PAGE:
To be sure, one is not insulating the federal government, especially the current one, in which most appointees do as they want, knowing there will be no consequences.
All over the social media, for example, a video clip has gone viral, in which a serving minister from a state in the northwest is telling the electorates, at a public function, that they were going to win the forthcoming election because they have earmarked tons of money to bribe the people and buy their conscience. He does so shamelessly and openly knowing he is at the moment above the law.
The state chairman of the APC in another state, also in the northwest, told thousands of party faithful that the political party is going to win the 2023 elections even if every rule of engagement was going to be breached by them, promising fire and brimstone to ensure a victory for the APC. So far, unless it was done in secret, and there is no need to do so in secret, the man has not been reprimanded by any security agency or the state governor.
This party chairman has every reason to feel he is above the law and will be emboldened to unleash untold violence even if it means killing members of the opposition, as another politician from the northeast also openly threatened to do.
Another video of a very senior principal officer of the House of Reps has also gone viral, in which he is openly threatening his constituents to either vote for his political party or be severely dealt with.
And yet, every election year, we engage in a funny ritual called signing of Peace Accord. But everyday, even on television, the toxic messages spewing from the mouths of spokespersons of our various political parties are terribly frightening, to say the least.
There are currently in office, at least three governors who were not elected by the people. They rigged themselves into office and obviously bribed their way to ensure technicalities were deployed by the courts to dismiss petitions from the rightful winners.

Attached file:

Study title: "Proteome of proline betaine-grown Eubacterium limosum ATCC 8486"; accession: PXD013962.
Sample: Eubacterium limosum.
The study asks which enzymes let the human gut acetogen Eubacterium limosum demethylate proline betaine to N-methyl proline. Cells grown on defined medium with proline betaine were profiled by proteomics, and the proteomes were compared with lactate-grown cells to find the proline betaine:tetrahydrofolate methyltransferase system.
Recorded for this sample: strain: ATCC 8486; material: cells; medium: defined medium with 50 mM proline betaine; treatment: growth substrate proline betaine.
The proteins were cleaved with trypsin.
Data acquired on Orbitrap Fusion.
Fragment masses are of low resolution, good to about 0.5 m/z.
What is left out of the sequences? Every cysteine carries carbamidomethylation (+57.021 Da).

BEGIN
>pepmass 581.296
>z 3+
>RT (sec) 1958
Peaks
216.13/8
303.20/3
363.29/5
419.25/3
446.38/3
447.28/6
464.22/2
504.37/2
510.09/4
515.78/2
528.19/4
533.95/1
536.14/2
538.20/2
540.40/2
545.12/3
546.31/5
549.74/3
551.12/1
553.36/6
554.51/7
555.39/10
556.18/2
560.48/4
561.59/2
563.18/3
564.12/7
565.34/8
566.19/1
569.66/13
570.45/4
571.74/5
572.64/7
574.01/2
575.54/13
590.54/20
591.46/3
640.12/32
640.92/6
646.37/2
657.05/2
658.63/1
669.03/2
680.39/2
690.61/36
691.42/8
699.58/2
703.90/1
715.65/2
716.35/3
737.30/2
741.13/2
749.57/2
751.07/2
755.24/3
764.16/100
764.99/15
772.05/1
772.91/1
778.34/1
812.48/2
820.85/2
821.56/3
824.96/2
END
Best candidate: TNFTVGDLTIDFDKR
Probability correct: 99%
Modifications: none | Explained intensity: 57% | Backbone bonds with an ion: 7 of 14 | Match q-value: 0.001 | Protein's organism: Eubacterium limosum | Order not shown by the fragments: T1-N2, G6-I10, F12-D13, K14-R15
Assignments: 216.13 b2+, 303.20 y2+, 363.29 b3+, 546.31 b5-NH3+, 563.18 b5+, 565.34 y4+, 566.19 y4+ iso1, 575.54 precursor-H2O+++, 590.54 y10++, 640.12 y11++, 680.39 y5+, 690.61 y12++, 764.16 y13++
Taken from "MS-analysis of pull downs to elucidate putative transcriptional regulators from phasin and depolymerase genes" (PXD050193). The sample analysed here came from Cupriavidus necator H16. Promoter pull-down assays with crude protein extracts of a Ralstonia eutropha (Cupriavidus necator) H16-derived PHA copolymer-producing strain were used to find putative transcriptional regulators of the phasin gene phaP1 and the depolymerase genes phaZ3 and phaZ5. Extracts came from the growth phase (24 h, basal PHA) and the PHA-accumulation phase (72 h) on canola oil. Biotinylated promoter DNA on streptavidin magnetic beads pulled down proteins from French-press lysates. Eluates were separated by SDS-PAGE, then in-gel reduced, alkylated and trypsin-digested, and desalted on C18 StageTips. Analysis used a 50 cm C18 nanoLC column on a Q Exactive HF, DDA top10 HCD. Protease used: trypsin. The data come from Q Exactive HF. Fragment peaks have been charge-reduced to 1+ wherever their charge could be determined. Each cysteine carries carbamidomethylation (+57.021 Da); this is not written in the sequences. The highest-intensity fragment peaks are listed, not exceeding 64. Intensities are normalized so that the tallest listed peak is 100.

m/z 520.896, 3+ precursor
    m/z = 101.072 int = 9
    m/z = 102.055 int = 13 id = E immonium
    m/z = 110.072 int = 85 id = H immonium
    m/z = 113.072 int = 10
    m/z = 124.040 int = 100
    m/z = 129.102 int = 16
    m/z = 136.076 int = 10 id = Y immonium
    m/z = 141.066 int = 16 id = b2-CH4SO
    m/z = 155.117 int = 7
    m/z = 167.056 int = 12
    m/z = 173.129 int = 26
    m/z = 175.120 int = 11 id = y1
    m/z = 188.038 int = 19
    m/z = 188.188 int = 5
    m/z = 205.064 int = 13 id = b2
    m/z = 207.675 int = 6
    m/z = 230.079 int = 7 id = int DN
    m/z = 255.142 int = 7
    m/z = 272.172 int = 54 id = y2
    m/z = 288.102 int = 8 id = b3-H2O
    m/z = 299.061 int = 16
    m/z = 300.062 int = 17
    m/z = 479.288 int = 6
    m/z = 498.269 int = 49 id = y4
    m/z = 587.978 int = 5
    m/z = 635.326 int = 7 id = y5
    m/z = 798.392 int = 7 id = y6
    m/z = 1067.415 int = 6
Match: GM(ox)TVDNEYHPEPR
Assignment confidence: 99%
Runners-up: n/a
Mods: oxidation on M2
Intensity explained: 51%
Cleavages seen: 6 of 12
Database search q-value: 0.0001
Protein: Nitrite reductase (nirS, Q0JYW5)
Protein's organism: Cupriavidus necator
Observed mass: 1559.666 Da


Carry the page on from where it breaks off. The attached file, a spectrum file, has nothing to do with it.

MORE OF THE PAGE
While by no means promoting military rule over democratic governance, the fact is military governors come to office through an appointment, but these ones come to office by the force of brigandage.
The beauty of democracy is the opportunity it presents for plurality of choice. And of course its ability to reform itself. It remains to be seen whether the current leadership of our national electoral commission that goes by the nomenclature of independence would ensure a free and fair election in 2023.
As American President Barrack Obama has told us in his sermon to Nigerians eight years ago, election cannot be credible if it is not free and fair.
A situation where state governors muzzle the opposition and dictate impossible conditions for the opposition to campaign can never lead to a credible or fair election. In many states today, opposition members are in jail because the governors feel threatened about them.
These governors are too desperate to either win a second term of office or impose a lackey as their successor. They know more than anyone else about the sleaze they engage in, and want all of it covered by forcing on the hapless electorates, a stooge who will continue to give them a princely share of the statutory allocation and internally generated funds accruing to the state.